My team were setting up a new tenant this morning on our LHPv2 system, and connecting the tenant to Office 365 for unified messaging. They called me to help with what they thought was a problem with Office 365 not accepting the call, but it turned out to be something a little different.
The error message from OCSLogger:
TL_INFO(TF_PROTOCOL) 0E14.0534::04/16/2014-00:47:29.882.00056b1b (SIPStack,SIPAdminLog::ProtocolRecord::Flush:ProtocolRecord.cpp(196)) $$begin_record
Direction: incoming;source="external edge";destination="internal edge"
Start-Line: SIP/2.0 481 Call Leg Does Not Exist
From: <sip:[tech's mobile];phone-context="DefaultProfile@mycompany.com.au;user=phone">;epid=2EE952F746;tag=6cb59ace1
To: <sip:[umsa number];phone-context="DefaultProfile@mycompany.com.au;user=phone">;tag=8585D2CC6F45A929C4653EC37D6C34E5
CSeq: 57916 CANCEL
Via: SIP/2.0/TLS [edge external ip]:55657;branch=z9hG4bK3F146DB3.F6B41C17EA0CAB08;branched=FALSE;ms-internal-info="dsv_8mXtT4SLlqwtIRgewpQLjKclLYLYWQ3cBo05Vq-5wXHLT2A9YY0QAA";received=220.127.116.11;ms-received-port=55657;ms-received-cid=76A73700
Via: SIP/2.0/TLS [edge internal ip]:55702;branch=z9hG4bK94BC93A2.E2C841E49AD07B16;branched=FALSE;ms-received-port=55702;ms-received-cid=14800
The mobile phone trying to call the UMSA number didn’t hear any ringing during call setup – it would just stay silent for about a minute before finally timing out and failing, which is about when the above error appeared in the log.
Putting the log side by side with a working call made it obvious that there was a problem. Here’s the failed call on the left, versus a successful call on another Lync deployment on the right:
So what’s the problem? Well, it’s pretty simple, actually:
Turns out the _sipfederationtls._tcp record hadn’t been created during our normal provisioning process. Once we added this DNS record, everything started working as it should.
How did we figure that out? When Lync sets up the SIP call to Office 365, there’s a requirement there that Office 365 can get back to us. To do this, it uses the _sipfederationtls._tcp SRV record so it knows where to route traffic back to us. The fact that we were able to get there and nothing seemed to be returning pointed us in that direction.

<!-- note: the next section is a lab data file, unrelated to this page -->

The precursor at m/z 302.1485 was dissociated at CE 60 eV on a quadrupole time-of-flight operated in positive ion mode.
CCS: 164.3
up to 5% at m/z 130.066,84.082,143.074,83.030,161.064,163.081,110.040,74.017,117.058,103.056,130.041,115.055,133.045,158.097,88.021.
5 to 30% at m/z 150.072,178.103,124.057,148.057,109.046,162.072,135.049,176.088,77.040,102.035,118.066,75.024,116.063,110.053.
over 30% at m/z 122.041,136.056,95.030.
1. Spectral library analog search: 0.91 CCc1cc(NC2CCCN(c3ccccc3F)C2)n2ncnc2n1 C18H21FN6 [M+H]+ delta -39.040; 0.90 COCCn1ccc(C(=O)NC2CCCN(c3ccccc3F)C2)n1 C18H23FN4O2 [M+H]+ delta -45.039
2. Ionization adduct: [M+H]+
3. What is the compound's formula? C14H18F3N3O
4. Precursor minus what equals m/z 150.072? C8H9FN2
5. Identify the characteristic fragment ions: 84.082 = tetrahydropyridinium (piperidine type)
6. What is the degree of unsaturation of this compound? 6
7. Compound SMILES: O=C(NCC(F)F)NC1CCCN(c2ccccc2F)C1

Microsoft have just announced the latest
cumulative update for Lync server 2013 update for the Lync 2013 client.
Edit: Turns out this is actually a client patch, which wasn’t telegraphed too well when the patch was first announced, hence the confusion. Regardless, it’s an impressive list of fixes which you should consider testing in your lab before deploying to your users.
There are a number of fixes and feature additions, including fixes to desktop sharing, speeding up of network recovery after a loss, and the addition of a button which displays when a user is connected to a backup pool which will display what features are going to be lost.
Check it out here.
I don’t know about you guys, but typing my password in whenever I want to get to one of my home servers is… well, it’s damn annoying. Thankfully there’s a way to export your private keys so when you log in to a computer you trust, you can have this act as your authentication mechanism – because you have a preshared key, the target server won’t bother asking you for a password.